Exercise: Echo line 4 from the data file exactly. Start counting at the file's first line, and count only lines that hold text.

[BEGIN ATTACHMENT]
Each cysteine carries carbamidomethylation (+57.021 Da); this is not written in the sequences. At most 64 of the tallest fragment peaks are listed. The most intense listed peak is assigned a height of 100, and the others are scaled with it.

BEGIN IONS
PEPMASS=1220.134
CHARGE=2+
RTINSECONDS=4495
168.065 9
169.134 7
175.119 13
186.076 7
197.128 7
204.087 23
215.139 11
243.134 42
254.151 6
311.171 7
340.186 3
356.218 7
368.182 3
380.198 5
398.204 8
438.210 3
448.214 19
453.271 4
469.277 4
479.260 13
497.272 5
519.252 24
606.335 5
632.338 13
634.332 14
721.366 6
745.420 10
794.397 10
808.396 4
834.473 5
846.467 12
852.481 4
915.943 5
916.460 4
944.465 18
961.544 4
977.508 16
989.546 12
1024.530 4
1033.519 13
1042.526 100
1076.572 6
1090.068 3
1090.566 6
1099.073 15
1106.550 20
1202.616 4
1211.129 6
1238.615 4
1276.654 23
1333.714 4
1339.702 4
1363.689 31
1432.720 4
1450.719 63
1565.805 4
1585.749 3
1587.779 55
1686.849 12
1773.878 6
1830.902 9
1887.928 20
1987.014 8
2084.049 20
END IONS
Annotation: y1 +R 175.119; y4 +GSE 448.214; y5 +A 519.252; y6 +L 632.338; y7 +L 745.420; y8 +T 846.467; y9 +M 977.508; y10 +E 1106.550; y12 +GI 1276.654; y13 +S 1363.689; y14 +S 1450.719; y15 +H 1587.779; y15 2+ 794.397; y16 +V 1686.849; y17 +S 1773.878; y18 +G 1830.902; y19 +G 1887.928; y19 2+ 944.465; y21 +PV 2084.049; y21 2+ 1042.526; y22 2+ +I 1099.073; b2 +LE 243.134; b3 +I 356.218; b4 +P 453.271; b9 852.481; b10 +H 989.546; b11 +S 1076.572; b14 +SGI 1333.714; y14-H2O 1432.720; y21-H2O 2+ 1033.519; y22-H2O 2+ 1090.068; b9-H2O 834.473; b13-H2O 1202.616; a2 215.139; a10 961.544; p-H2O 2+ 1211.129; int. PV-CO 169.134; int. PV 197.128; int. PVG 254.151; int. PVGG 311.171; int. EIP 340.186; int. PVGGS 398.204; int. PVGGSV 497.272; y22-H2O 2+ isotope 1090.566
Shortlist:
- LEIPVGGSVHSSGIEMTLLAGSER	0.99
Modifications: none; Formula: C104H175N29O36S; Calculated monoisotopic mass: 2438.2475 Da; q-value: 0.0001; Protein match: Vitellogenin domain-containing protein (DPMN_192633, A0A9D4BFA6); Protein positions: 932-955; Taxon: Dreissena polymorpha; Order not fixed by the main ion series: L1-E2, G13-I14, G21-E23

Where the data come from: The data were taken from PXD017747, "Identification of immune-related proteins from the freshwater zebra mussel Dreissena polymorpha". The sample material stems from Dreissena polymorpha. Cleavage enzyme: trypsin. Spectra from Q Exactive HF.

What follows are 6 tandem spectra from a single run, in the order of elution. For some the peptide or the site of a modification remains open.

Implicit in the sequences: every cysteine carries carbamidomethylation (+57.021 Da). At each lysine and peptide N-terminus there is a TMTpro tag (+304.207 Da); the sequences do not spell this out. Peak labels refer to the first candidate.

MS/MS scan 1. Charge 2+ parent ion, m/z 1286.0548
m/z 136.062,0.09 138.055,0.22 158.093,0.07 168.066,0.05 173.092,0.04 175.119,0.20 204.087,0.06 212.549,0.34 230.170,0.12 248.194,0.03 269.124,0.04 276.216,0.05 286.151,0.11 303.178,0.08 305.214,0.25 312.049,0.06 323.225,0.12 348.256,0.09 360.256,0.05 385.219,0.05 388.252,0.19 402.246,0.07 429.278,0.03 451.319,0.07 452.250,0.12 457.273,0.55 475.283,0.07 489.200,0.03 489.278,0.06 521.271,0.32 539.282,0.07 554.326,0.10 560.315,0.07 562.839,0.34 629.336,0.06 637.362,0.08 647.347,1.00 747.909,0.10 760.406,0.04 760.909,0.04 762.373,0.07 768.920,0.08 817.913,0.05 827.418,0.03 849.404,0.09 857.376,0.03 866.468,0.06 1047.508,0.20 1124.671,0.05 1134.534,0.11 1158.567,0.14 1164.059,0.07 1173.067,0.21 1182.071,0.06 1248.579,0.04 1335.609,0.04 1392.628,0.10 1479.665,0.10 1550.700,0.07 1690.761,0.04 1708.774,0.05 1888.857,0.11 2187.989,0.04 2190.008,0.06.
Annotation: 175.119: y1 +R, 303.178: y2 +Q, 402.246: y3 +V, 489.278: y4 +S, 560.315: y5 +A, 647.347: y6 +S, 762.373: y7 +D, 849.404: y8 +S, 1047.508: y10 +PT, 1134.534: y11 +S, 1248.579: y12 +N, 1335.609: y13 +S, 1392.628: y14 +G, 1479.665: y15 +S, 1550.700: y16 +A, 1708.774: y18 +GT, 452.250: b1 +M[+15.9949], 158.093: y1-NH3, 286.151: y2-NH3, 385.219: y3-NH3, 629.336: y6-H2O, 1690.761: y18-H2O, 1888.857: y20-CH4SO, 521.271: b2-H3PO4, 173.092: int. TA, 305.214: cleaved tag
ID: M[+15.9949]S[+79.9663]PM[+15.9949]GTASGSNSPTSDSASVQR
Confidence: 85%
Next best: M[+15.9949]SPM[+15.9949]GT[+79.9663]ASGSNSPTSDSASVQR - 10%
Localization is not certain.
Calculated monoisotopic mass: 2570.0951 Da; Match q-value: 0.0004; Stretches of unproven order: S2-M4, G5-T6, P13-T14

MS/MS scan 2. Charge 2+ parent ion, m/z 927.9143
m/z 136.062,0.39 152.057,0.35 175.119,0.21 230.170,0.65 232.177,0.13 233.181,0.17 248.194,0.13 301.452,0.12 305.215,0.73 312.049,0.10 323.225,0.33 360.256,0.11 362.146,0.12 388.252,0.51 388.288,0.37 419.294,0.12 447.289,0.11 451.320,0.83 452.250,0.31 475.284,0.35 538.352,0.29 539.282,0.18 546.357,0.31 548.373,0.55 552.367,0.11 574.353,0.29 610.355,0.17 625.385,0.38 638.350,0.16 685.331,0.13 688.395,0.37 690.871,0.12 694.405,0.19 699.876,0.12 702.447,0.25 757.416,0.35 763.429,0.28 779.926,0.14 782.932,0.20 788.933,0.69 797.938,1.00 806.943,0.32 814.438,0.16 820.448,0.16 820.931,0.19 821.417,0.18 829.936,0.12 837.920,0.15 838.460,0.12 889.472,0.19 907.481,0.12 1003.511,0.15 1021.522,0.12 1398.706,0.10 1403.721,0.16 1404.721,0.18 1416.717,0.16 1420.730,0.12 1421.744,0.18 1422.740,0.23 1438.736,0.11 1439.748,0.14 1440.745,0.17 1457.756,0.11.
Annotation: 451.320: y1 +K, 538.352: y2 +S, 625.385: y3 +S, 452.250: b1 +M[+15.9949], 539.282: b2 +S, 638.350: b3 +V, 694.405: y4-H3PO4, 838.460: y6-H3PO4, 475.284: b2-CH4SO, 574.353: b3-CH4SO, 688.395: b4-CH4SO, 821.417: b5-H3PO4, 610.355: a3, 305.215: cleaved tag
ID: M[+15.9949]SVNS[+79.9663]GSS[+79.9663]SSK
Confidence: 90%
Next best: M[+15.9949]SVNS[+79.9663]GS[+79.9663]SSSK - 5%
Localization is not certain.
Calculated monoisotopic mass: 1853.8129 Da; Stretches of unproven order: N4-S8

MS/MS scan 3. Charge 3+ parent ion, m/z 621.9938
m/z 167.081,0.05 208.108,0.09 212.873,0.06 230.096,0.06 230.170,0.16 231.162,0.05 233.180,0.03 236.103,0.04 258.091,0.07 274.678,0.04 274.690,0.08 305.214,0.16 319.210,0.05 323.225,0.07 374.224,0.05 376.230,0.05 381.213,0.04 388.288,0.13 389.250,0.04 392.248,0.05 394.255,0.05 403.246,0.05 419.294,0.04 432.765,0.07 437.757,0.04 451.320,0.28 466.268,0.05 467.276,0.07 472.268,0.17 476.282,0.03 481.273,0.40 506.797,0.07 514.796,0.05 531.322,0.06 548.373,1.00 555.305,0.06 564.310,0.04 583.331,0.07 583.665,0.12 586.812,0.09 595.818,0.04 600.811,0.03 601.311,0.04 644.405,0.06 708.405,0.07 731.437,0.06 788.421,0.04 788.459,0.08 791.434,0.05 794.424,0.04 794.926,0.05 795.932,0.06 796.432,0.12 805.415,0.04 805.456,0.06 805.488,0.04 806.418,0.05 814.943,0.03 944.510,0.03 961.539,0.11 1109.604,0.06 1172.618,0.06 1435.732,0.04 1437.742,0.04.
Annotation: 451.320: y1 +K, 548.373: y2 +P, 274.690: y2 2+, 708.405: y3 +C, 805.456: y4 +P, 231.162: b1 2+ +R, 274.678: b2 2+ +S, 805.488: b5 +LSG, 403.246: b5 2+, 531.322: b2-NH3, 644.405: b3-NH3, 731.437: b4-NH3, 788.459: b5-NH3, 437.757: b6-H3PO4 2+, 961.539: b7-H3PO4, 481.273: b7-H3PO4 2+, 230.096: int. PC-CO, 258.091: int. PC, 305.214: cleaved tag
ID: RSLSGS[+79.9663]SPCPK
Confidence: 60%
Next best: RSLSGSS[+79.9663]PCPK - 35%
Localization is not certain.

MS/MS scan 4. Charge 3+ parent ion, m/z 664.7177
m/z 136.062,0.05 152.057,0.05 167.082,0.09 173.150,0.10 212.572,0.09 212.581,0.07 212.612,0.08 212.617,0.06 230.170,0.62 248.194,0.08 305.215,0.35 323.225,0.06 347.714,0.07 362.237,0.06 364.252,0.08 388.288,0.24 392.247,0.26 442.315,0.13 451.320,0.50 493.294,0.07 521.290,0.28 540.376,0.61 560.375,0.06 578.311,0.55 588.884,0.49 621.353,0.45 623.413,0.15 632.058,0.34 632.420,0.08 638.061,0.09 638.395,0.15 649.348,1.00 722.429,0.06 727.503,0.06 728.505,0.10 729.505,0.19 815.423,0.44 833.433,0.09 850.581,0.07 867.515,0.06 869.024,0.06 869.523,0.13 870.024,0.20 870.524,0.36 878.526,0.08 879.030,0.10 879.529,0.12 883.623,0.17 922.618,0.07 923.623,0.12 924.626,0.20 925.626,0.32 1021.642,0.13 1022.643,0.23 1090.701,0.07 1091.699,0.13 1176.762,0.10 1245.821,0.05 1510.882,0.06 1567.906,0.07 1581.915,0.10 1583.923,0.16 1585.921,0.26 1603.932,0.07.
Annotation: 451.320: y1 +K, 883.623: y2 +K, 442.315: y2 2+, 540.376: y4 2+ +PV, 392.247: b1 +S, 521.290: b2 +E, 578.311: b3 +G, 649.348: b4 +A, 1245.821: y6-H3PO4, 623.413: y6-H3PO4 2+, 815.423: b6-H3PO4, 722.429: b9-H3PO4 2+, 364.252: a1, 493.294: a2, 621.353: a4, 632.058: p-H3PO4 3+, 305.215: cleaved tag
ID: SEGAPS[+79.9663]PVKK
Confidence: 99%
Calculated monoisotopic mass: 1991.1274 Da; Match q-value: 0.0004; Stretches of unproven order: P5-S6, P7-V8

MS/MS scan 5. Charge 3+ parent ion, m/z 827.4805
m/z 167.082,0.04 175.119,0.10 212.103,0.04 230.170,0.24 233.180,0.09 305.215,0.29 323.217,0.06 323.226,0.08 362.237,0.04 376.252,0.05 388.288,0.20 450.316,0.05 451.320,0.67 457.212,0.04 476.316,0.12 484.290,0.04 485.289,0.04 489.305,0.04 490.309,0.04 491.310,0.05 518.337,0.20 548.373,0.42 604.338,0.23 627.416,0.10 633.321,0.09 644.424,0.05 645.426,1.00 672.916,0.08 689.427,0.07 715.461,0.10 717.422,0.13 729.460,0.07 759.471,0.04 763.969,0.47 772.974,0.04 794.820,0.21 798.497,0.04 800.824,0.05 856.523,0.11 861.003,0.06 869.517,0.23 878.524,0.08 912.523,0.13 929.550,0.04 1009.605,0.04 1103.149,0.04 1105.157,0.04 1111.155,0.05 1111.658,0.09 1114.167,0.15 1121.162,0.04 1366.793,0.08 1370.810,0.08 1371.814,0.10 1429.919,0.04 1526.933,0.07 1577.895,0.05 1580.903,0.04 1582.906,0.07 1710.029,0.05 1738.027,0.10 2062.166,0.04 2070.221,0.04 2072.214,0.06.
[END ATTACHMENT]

CHARGE=2+